There is a reason award-winning designed hotels, restaurants, and retail stores do not have cold, bright florescent lighting. It’s ugly and uncomfortable and is no place on a subway car either.

  2. AlexB says:

    I’m sure the MTA has studied this, but it really seems silly to me for them to be repairing these structures piece by piece. When you look at the newest elevated structures built of huge precast concrete elements – the JFK airtrain for example – they seem like they would require MUCH less maintenance and could be installed with much less labor. They also sit much higher off the street, allowing more light below. The more massive/monolithic concrete structures reduce vibration and noise as well.

    Alternatively, the elevated portion of this route is only a couple miles long and blights the neighborhood. Why not just bury it cut and cover? Build stations at Utica and Nostrand, with pedestrian connections to the express stations on the A train and the Franklin Ave shuttle. (Bringing back the abandoned Woodhaven Blvd stop would also be very useful but is another topic). While it would be billions to do this, it would probably significantly raise property values and pay for itself in increased property taxes and ridership along the A/C line and LIRR line over time. This area is ideal for car-less people reverse commuting to Long Island.

    • Alon Levy says:

      Alternatively, the elevated portion of this route is only a couple miles long and blights the neighborhood. Why not just bury it cut and cover?

      Because burying els does not actually increase ridership. It increases property values, but not always by enough. There’s nothing wrong with els; people in the northern reaches of Morningside Heights live with them, people in Tokyo live with them, people on Chicago’s North Side live with them.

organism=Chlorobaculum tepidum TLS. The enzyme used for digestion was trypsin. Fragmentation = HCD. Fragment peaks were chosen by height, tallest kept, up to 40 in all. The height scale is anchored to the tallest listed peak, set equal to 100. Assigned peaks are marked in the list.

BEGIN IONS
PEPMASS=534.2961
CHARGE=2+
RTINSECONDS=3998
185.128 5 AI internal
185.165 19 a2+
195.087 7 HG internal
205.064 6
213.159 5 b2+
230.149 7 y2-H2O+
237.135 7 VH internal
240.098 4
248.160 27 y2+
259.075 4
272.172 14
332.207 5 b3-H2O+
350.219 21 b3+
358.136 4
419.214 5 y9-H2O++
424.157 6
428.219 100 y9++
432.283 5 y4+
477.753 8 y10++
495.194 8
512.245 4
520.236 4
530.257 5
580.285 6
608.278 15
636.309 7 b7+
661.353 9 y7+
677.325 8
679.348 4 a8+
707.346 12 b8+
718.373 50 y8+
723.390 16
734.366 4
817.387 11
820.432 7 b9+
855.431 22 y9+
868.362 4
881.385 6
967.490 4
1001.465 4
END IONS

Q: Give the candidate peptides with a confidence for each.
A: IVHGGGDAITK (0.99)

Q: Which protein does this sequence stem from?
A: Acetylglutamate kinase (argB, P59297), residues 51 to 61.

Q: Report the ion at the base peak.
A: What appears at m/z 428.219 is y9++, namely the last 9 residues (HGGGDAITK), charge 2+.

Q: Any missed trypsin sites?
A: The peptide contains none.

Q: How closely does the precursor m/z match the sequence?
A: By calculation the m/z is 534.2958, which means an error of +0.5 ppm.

• Alex C says:

      Try and tell an NYC resident you want to re-build-from-scratch or build a new El and see how long you survive. Always remember that the opposition is always the lowest common denominator heard of sheep who oppose literally anything based on principle. Yes, a new and modern concrete viaduct *would* be better (quieter, last longer, etc), but even in less economically successful (and thus less powerful) areas like Bed Stuy and Crown Heights you’d have trouble getting that done. It’s just funny to me that in the year 2011 the MTA is replacing and old painted-steel viaduct with wooden sleepers with…a painted-steel viaduct with wooden sleepers. At least it’s retro, eh?

      • pete says:

        It lets light and rain through. Its better than brutalist precast concrete like airtrain.

        • SEAN says:

          I don’t know about that, cause the AirTrain’s design intrigues me despite it being a greyish white.

        • Alex C says:

          I wouldn’t say it’s brutalist since it’s just a viaduct. It isn’t as if the steel elevateds look like anything special nowadays (the old turn of the century El’s did). If you want the station designs to remain, that can easily be done. As for sunlight and rain, I’ll pass. The steel els don’t let much of any sunlight through, moot point; no point in letting/not letting rain through. A proper, modern concrete viaduct is also much quieter, which I think people who live near els would find to be quite nice. The Sonneville LVT track system the MTA finally wised up to use on the Culver viaduct makes concrete viaducts even more attractive in terms of noise and vibration.

          • al says:

            The Atlantic Branch elevated section runs over the middle of the road. The space underneath is used for storage, equipment/vehicle parking, and a travel lane. One can think of it as a predominantly metal cousin of the 7 train Queens Blvd Viaduct.

            The vibration and noise attenuating tracks are long overdue. The MTA should install this (and related technologies) on all track. Elevated, open air and in stations tracks in close proximity to residents and should be a priority.

  3. Kai B says:

    I noticed the vandalism resistant ticket vending machines (some sort of cage protecting them). Never seen those before. But I guess (judging by some of the other photos) it’s a concern at this station.

  4. Anon says:

    What’s up dog?